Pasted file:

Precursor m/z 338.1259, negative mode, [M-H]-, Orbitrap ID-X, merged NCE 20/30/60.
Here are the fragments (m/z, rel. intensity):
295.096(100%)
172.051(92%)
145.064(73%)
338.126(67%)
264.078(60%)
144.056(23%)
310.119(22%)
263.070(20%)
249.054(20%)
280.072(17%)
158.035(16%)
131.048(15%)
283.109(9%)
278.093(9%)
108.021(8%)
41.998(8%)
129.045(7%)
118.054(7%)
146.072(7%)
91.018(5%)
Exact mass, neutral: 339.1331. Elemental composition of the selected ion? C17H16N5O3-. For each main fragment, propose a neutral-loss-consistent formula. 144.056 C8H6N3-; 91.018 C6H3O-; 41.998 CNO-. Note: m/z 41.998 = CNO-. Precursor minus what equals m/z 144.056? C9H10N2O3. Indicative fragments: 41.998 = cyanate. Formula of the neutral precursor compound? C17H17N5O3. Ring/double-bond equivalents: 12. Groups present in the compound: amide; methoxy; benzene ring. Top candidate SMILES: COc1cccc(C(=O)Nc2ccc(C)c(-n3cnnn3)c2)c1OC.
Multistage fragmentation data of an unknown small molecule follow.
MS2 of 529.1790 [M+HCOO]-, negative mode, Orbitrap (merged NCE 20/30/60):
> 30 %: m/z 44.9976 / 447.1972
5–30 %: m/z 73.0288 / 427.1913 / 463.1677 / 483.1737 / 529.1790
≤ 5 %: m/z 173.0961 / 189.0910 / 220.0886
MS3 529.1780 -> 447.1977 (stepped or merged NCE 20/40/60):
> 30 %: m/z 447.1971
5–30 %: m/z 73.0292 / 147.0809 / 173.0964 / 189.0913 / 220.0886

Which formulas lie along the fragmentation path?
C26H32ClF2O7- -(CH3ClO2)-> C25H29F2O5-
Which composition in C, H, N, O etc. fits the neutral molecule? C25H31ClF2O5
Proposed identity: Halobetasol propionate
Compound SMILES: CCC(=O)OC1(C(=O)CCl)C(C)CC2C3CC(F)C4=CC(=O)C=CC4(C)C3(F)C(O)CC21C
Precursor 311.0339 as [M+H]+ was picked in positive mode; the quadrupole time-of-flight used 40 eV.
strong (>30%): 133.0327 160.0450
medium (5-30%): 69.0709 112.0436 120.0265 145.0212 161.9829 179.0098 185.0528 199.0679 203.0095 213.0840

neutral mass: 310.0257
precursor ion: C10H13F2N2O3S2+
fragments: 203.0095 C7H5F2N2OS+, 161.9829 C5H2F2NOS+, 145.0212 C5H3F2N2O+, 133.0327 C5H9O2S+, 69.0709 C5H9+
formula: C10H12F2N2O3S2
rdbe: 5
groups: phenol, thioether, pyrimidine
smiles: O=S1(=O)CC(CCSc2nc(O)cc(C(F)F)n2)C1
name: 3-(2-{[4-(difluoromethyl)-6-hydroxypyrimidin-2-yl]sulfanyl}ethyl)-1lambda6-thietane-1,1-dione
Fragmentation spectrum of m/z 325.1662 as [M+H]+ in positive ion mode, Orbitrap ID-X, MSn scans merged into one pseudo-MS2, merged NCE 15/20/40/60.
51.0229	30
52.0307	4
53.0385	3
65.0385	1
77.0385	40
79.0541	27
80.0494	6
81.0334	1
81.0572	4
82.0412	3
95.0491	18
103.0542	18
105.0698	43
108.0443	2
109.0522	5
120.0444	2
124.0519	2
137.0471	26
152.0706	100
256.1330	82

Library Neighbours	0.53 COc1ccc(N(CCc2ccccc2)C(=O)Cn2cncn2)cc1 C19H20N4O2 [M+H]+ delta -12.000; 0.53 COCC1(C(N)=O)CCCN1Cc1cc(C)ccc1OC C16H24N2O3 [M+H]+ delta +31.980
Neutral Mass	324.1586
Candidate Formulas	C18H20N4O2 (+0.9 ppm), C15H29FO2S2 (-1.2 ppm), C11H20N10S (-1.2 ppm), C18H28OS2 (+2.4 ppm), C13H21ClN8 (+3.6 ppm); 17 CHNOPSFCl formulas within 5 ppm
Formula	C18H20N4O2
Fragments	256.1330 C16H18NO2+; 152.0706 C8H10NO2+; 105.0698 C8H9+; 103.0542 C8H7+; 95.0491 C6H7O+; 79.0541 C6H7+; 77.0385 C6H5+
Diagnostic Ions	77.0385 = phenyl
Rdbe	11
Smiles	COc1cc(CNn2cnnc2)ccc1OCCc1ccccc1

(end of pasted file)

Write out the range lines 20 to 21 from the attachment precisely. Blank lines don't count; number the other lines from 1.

118.054(7%)
146.072(7%)